24th Navajo Nation Council - Office of the Speaker
Speaker Seth Damon and staff from the Office of Navajo Government Development met with Chichiltah Chapter officials and a delegation from the Anishinabek Nation November 18.
The purpose was to give the Anishinabek delegation a firsthand look at the Navajo Nation government and its work with Public Law 93-638 contracts for education and health, financial administration, promulgation of tribal laws, elections, language and culture preservation, and other tribal nation building actions.
The Anishinabek Nation is an organization representing 40 First Nations groups across Ontario, Canada.
“They’re facing a major election in Feb. 2020 and they’re looking at the Navajo Nation as a model and leader because of a lot of what we have adopted with the federal government,” said Edward Dee, executive director for the Office of Navajo Government Development.
Director Dee added that the delegation came to the Navajo Nation to learn as much as they can to take back to their grand council and chiefs.
Anishinabek Nation Deputy Grand Chief James Marsden of Aldersville First Nation said the tribe, located in the southeastern region of Ontario, has 1,200 members and land base of 2,000 acres for the reserve.
Martin Bear of Manitou Island (Great Spirit Island) in northern Ontario, who is the chief governance negotiator said, “We’re now at the place where we’ve agreed to all of the words in the governance agreement and we have to bring the agreement to our people and leadership to explain what’s going to be different.”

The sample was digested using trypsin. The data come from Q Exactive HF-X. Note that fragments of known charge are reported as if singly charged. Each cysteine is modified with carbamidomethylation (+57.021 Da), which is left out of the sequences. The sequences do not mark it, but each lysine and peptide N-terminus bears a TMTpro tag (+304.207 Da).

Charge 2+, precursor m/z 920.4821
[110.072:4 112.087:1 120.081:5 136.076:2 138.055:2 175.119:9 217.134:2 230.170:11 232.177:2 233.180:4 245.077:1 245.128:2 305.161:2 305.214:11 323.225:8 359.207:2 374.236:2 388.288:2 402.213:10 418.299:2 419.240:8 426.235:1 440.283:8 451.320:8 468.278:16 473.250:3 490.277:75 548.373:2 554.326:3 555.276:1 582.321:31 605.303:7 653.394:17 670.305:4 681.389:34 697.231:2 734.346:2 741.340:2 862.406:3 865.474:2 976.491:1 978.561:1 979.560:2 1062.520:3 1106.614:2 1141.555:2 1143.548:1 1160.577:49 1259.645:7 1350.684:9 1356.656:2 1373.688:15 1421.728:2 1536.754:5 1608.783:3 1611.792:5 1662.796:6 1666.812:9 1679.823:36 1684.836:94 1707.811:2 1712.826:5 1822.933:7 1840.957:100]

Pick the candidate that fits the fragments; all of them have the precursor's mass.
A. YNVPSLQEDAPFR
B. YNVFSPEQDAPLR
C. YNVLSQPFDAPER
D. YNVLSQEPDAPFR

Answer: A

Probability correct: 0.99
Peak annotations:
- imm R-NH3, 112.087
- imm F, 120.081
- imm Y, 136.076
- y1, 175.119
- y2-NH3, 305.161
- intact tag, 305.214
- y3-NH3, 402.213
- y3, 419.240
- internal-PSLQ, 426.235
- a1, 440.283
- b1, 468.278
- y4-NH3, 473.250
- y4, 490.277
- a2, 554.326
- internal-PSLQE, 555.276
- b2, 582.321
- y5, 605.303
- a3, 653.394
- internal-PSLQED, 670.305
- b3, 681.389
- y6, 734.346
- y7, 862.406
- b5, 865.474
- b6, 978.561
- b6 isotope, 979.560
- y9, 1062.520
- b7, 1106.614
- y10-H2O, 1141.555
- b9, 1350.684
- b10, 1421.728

Bear said the tribal First Nations leadership always maintained that the lawmaking powers of the nation was inherent.
In February, the Anishinabek Nation will hold a referendum to determine elections for their chiefs and councils under tribal laws, customs, traditions and practices.
The delegation explained that tribal leadership in Ontario is elected through three federally sanctioned methods: the Indian Act, which limits leadership to two-year terms; the Custom Election Code, which is drafted by tribes and approved by the Canadian federal government; or through the First Nation Election Act that allows for four-year terms of office.
All three election mechanisms do not empower the Anishinaabe people. Instead, they are still controlled by the federal government.
Bear said the Anishinaabe people also face citizenship issues when the Canadian federal government utilizes the Indian Act to label members as “Status Indians.” The act was designed to reduce the Indian population, said Bear.
Bear explained that the tribe is currently negotiating a rate for tribal members to benefit from revenues from mine development, sawmills, forestry operations, and hydro-flooding of tribal lands.
Speaker Damon also provided an overview of the Navajo Nation’s development as a tribal nation, noting that the Navajo Nation’s lands are held in trust by the United States government. Speaker Damon pointed to the self-determination act under President Nixon as an important moment for the Navajo Nation.
“We have over 300,000 Navajos in our communities and across the world. They always say, wherever you go, you can always find a Navajo,” said Speaker Damon.
The meeting was the first in the Anishinabek Nation’s tour of the Navajo Nation focusing on tribal government development. The delegation will continue their visit to the Navajo Nation throughout the week and plan to meet with officials from the three branches.